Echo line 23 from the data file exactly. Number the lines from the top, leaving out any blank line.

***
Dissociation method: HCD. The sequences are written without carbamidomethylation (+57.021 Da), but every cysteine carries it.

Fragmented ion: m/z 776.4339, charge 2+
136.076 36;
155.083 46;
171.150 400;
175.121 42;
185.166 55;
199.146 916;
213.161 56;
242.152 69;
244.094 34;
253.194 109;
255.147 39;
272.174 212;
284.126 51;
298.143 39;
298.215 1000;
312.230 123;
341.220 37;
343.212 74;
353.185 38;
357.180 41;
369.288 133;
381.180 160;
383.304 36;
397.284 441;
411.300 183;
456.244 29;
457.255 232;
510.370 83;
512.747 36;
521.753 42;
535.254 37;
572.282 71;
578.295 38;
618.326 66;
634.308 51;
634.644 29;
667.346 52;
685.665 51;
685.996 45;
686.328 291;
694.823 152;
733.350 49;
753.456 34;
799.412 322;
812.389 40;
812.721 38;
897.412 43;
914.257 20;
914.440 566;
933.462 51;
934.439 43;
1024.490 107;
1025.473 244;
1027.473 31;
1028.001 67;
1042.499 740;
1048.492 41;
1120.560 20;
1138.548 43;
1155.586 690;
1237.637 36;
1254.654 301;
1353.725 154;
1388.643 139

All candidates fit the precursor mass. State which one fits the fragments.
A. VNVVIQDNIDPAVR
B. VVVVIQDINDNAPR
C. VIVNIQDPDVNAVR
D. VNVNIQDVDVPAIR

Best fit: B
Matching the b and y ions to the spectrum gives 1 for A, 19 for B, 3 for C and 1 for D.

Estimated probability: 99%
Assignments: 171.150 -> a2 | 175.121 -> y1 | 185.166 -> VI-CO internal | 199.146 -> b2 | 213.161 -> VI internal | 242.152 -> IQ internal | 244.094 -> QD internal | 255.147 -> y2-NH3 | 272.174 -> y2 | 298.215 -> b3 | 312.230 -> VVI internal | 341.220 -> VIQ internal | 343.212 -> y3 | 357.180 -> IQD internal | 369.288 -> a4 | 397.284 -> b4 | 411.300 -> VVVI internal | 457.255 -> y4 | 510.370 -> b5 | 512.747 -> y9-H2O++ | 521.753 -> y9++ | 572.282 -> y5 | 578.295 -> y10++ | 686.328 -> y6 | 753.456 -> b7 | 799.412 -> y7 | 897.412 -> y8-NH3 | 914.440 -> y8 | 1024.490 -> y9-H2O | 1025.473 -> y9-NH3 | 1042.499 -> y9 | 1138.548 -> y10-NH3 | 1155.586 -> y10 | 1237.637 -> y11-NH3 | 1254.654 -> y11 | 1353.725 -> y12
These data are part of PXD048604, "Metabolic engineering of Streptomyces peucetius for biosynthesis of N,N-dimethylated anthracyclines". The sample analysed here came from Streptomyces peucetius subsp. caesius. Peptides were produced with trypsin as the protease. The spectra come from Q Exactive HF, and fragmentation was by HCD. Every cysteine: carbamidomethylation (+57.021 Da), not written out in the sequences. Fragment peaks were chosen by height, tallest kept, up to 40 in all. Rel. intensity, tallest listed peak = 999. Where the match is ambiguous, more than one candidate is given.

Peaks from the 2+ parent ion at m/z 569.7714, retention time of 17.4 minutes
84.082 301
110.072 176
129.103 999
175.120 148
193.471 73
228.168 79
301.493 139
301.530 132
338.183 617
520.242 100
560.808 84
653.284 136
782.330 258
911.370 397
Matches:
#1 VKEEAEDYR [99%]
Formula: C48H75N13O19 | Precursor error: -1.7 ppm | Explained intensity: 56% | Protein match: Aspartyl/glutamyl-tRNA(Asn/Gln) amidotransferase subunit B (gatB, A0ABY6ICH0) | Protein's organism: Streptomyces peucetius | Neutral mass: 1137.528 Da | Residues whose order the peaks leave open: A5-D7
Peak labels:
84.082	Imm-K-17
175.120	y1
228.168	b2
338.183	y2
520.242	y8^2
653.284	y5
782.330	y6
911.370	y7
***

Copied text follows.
369.288 133;